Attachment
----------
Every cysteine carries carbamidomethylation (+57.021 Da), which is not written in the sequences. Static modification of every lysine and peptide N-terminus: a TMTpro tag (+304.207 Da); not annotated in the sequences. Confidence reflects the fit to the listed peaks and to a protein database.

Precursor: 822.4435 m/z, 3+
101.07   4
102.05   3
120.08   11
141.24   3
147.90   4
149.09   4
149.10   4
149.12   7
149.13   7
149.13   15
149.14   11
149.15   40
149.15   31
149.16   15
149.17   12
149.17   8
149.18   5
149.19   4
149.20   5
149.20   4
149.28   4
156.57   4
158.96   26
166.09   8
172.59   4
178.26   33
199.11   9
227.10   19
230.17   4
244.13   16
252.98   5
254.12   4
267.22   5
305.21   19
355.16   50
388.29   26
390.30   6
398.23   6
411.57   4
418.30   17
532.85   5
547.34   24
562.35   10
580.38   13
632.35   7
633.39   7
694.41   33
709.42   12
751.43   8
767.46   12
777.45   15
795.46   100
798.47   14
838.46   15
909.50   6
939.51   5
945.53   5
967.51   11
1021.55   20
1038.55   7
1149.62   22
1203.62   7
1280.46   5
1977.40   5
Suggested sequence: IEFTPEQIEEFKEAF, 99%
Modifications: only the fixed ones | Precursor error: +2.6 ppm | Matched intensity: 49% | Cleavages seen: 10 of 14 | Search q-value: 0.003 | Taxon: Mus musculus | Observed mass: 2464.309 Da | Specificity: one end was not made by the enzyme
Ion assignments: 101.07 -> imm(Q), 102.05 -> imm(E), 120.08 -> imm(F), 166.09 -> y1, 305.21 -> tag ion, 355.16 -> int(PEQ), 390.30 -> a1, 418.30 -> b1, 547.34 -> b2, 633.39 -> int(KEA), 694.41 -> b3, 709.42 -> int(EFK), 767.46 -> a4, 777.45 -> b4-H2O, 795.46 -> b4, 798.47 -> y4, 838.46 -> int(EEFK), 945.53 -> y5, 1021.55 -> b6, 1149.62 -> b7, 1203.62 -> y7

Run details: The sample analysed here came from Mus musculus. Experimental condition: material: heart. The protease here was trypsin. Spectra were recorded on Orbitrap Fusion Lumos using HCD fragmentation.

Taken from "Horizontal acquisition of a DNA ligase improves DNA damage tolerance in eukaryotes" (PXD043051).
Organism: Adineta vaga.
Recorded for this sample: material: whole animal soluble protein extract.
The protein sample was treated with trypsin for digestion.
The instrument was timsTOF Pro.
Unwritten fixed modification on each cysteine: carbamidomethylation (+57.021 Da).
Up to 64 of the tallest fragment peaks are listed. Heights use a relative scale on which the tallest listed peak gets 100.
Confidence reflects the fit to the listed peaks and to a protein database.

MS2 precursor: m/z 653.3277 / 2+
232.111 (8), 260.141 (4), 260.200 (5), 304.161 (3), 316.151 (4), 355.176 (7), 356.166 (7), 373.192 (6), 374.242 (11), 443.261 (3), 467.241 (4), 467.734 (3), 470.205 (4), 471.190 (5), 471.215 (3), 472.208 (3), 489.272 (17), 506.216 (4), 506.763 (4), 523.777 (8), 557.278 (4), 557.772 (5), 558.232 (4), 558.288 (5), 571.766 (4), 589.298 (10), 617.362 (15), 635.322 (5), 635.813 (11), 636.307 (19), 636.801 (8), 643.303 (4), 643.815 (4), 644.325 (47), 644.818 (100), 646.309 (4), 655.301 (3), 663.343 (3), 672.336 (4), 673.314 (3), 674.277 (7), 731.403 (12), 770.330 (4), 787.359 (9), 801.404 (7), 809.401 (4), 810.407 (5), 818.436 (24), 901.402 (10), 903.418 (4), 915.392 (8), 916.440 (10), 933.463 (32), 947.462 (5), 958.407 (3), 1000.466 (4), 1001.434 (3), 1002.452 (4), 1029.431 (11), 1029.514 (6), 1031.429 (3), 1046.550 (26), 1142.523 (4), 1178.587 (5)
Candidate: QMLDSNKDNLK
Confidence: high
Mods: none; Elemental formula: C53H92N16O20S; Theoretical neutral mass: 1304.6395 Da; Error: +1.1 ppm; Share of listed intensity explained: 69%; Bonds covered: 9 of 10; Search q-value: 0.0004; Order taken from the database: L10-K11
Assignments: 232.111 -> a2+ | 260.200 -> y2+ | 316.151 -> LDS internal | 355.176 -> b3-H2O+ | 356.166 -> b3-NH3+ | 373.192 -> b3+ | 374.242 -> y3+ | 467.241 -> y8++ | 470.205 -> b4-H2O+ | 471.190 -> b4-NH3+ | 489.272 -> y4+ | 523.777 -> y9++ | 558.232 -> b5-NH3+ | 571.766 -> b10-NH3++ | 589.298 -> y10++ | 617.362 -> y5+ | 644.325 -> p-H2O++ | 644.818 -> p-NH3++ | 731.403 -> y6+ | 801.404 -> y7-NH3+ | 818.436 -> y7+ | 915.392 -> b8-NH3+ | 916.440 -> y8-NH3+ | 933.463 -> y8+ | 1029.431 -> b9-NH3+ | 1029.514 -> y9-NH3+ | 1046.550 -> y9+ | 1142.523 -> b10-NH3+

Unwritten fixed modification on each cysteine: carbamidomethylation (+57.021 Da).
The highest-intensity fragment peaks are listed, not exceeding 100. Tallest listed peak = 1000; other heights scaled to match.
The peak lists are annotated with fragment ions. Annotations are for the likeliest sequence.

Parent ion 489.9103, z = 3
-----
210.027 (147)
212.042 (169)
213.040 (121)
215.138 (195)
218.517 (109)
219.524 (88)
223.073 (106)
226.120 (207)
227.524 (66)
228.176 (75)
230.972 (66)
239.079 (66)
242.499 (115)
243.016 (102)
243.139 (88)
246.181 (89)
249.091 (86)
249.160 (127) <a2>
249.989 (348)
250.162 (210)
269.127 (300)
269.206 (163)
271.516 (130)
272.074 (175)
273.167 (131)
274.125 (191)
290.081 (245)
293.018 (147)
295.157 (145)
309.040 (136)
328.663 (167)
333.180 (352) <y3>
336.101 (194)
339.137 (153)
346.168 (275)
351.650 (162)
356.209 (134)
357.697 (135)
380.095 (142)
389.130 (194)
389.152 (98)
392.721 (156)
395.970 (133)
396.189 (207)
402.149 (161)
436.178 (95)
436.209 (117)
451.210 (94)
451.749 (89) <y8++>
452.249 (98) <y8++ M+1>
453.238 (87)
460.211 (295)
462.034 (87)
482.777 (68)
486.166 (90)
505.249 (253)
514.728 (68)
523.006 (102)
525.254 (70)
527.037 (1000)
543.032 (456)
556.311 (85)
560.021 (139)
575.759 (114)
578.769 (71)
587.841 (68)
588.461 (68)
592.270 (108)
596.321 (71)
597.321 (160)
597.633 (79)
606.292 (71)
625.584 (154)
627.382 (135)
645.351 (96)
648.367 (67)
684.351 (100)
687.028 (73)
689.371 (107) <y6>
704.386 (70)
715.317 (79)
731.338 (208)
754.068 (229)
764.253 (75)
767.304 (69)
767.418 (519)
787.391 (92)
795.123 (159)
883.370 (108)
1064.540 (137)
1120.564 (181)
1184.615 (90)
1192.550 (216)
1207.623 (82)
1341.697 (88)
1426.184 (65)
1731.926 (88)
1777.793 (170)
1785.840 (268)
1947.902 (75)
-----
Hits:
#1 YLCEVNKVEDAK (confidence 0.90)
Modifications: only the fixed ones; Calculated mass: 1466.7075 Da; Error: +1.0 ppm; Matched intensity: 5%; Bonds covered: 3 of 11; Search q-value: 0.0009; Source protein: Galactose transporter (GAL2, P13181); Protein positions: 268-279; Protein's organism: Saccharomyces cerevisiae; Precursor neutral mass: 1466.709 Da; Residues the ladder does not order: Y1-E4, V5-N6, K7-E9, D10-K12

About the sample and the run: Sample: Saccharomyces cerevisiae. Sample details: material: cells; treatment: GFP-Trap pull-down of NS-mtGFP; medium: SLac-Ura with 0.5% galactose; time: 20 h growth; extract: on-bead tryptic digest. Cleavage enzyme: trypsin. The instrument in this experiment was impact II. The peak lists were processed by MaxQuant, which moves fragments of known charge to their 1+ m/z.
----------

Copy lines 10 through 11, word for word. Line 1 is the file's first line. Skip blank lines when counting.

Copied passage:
149.12   7
149.13   7